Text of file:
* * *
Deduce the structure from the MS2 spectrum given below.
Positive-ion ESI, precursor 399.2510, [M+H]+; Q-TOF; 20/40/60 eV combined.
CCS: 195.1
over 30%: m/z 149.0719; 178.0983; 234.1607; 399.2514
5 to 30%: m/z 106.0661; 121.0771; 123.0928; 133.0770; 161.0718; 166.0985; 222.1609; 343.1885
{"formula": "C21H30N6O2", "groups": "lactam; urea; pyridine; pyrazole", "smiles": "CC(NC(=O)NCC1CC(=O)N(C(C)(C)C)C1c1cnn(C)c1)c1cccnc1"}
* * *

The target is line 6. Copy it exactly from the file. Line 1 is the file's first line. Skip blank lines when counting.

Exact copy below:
{"formula": "C21H30N6O2", "groups": "lactam; urea; pyridine; pyrazole", "smiles": "CC(NC(=O)NCC1CC(=O)N(C(C)(C)C)C1c1cnn(C)c1)c1cccnc1"}